Advice about bootloader unlock, root

Hi everyone,
I got a FP4 :raised_hands:

I’d like to be able to back it up with Titanium or Helium backup, which need root, and TWRP for full partitions, which needs a bootloader unlock. However, I don’t want to leave it rooted or leave the bootloader unlocked. What’s the best way to go about setting up the phone to do this?

If I relock the bootloader, does this delete all user data?

Is it okay to relock the bootloader with TWRP installed or will it bootloop?

Even if this is okay, when I unlock the bootloader again then it will delete all user data won’t it?

And for rooting, I can follow the steps for using Magisk, but is it possible to leave it disabled most of the time (i.e. to allow banking and other similar apps to work)?

Magisk also means OS updates need to be done manually doesn’t it? So would I need to leave the bootloader unlocked?

Basically, I don’t want to start using my phone immediately without doing what I can to set up these things so I can use them in future, because I know that to set it all up in future will require a factory reset for which I’d actually want to have Titanium/Helium backup in the first place!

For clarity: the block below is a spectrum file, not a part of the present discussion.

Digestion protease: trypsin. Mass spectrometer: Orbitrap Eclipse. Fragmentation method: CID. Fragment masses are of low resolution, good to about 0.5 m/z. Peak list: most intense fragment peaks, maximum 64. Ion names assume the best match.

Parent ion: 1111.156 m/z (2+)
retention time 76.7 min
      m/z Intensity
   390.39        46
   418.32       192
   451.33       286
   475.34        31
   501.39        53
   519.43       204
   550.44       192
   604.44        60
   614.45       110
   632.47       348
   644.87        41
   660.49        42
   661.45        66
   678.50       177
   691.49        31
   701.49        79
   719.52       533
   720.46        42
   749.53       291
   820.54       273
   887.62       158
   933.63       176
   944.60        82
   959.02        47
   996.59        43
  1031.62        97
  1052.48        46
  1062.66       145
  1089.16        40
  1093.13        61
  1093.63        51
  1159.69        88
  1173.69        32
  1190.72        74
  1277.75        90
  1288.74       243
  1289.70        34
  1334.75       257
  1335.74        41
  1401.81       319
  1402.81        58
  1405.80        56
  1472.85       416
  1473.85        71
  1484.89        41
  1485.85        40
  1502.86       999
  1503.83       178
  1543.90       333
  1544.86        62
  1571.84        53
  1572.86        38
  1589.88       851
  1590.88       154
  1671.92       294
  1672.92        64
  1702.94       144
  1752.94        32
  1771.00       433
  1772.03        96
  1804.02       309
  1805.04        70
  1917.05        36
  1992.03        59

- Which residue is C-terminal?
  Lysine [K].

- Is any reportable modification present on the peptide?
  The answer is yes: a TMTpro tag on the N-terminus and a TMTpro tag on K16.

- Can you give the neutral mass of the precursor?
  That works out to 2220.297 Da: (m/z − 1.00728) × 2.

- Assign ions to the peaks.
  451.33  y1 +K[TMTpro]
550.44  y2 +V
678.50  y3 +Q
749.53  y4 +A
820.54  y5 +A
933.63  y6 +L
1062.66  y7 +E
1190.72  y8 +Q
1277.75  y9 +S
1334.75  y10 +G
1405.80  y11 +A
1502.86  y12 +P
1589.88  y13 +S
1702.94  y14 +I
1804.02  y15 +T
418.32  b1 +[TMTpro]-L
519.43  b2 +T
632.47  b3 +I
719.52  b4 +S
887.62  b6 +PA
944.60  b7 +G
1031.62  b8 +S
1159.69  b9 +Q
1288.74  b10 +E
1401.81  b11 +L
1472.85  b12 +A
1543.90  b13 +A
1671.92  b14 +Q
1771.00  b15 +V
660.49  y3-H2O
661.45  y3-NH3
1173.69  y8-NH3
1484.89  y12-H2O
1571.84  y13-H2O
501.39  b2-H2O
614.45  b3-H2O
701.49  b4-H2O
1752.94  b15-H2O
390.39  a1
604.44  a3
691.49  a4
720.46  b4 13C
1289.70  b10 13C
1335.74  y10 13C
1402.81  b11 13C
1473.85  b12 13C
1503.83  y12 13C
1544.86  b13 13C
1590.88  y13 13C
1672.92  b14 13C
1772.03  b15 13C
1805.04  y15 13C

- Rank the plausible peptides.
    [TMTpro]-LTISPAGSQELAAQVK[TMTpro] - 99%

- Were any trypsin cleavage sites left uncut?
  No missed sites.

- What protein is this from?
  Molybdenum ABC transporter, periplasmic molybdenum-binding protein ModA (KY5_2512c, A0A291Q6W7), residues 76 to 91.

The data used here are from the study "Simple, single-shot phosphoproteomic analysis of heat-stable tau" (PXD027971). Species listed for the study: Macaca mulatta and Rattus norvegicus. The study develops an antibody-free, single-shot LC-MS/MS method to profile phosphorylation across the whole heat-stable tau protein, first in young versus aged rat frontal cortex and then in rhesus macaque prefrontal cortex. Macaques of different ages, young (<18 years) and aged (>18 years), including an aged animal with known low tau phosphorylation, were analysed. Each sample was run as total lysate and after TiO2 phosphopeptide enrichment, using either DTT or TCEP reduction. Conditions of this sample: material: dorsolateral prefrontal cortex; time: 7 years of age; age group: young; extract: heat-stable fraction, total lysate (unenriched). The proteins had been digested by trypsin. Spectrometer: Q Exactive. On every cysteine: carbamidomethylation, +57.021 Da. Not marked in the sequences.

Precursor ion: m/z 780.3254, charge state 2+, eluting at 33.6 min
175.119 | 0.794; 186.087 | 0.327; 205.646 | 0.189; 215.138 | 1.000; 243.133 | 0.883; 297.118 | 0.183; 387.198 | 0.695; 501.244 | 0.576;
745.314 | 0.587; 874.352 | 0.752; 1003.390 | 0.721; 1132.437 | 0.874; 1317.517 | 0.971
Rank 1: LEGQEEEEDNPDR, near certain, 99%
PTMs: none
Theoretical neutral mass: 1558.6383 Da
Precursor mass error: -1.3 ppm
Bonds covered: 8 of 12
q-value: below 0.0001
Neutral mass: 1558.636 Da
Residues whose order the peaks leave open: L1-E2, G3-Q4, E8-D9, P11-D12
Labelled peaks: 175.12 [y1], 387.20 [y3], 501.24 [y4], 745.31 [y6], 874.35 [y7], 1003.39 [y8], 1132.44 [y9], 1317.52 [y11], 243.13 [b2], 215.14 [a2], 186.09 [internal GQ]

Thanks for your patience with my probably dumb questions!
Cheers :slight_smile:

Dont have an tipps here, just a few general comments/answers

Yes

TWRP is not officially supported (yet), maybe check here

Yes it will

For OTA updates with Magisk installed see here

Reg locking the bootloader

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Hi @yvmuell,

Thank you for the helpful answers. I think this means I’m not going to bother with bootloader unlocking or rooting. I’m too busy to mess around with the boot image and manually install the OTA update every time I want to update the phone’s OS.

I might do in future though!

Cheers :slight_smile:

OTA updates aren’t that painful…

…takes like 30 extra seconds.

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Sure, I personaly use root time to time, when I need it I reboot to bootloader and :
fastboot boot patched-boot-image.img

Rest of the time my FP4 is not rooted, and banking apps are working without complaining
For this to work, bootloader was unlocked. And unlocking it wipes all userdata.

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Hi @hirnsushi,
Thanks, that looks straightforward. So does step 1 restore the original unpatched boot.img? In step 2 does the OTA update install automatically or do I need to capture the download link via debugging then download it manually and sideload it? And step 3 creates a new patched boot.img?